Can You Become Addicted To Running?


Marc David is a veteran journalist whose writing career spans three decades, during which time he has covered the sports spectrum from heavyweight boxing champions to the Olympics. Throughout his career, he has managed to run every day....a streak stretching over 33 years!

Marc doesn’t just love running… he is literally addicted to it and has written a book to share his experiences: The Addicted Runner.

If you ever find excuses not to run (when you know you should) you will be inspired by Marc’s post for Rundamentalists.


So, you want to be an addicted runner?

No, you don’t. Trust me! Let me explain without offering any excuses for one who has run every single day for more than 33 years. That is a minimum of two miles daily without once using a treadmill. It is a “streak” I share with runners I meet, not online to gain notoriety. The streak is important to me for one reason only – What greater gift is there than good health and what better way to prove it than to be able to run continuously for 33-plus years?

Perhaps the first question readers want to know is “where do you live that you can run every day?” The answer is I reside in Scottsdale, Arizona, where we don’t get any snow or ice storms like those experienced by Chicagoland runners (temps. were in the high 110s, however, in mid-June). I didn’t leave my home state of Pennsylvania until I was more than 15 years into my streak. Thus, I experienced the high humidity, the heavy rain, the blowing snow and icy conditions that many Illinois runners have. And I have run in places and under conditions where few could imagine doing so. More on that later.

So, what keeps an “addicted” runner going? Not an easy answer since I sometimes wonder why I ever started in the first place. At this juncture in life, running is the fulcrum of my everyday existence. Really! I cannot start a day without running in the morning, even when another run is scheduled for later in the day.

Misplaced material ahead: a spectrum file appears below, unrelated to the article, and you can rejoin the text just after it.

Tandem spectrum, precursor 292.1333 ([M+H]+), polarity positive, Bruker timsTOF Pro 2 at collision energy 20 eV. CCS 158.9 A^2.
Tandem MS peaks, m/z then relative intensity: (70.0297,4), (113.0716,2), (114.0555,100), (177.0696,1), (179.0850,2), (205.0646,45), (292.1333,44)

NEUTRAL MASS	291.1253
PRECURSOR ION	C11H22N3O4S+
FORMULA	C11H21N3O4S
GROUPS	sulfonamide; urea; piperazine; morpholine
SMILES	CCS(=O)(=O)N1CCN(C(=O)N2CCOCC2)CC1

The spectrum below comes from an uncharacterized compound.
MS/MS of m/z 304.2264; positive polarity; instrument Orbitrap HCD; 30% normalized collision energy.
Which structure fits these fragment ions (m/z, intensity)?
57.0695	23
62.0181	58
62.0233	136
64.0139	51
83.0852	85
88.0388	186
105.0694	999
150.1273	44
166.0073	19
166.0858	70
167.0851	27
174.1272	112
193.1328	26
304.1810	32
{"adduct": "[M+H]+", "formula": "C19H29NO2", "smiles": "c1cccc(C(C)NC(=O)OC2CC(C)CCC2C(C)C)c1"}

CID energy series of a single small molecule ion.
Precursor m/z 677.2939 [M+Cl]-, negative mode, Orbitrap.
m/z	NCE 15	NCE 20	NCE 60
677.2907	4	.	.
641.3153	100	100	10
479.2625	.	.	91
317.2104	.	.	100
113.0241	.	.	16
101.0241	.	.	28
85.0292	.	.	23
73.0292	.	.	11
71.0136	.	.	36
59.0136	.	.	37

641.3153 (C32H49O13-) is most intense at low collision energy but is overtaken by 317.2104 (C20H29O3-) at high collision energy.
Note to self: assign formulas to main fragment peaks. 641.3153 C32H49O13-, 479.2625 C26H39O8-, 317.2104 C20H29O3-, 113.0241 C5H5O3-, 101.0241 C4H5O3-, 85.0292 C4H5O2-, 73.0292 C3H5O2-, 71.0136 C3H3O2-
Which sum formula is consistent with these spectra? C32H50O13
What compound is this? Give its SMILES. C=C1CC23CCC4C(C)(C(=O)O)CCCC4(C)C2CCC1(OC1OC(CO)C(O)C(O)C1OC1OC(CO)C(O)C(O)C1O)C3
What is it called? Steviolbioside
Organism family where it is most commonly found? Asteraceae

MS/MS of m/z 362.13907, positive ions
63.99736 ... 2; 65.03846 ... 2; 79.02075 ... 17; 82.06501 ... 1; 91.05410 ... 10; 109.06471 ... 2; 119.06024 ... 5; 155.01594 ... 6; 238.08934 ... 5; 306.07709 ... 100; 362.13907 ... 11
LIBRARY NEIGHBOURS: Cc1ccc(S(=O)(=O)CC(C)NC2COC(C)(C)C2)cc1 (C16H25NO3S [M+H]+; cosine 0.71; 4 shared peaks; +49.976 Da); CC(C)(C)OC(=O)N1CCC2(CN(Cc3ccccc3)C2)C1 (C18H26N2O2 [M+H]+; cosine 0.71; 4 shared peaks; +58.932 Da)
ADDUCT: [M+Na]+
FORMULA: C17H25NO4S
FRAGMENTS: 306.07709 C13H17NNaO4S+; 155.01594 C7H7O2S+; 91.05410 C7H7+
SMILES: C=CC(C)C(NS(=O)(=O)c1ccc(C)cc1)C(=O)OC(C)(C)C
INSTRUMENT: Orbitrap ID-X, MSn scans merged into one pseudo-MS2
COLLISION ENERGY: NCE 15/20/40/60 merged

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During a recent visit to the Midwest where I met with the Evanston Running Club as well others from three Wisconsin running clubs, I had one stretch when I ran 10 times in seven days. Not once did I dread my run, although I wasn’t especially thrilled the morning in Eau Claire, Wisconsin, when I awoke to 43 degrees and a wind chill of 36 degrees – sans sweatpants. B-r-r-r!

Let’s start with the mental aspect of running, and believe me this is as important as your physical prowess – perhaps even more so. In my case, physical prowess is limited. That is one reason why I turned to distance running. Can you think of a better way to mask one’s slow-ness?

Seriously, the best aspect of running is challenging one’s self. Set realistic goals and see them through. Don’t view yourself through the success or failure of others. Make running your best friend as many of us have already. Running is so much a part of my every day existence that it feels natural for me to awaken in the morning and get outside before my first cup of coffee. I really need my morning run to kickstart my day.

More proof that running is so deeply ingrained in me – I have never used a Walkman or any listening device while running. During my times on the road, my thoughts run between what I have scheduled that day and issues that are important to me. Sometimes it is merely enjoying the beauty of my surroundings – yes, I find beauty in the desert.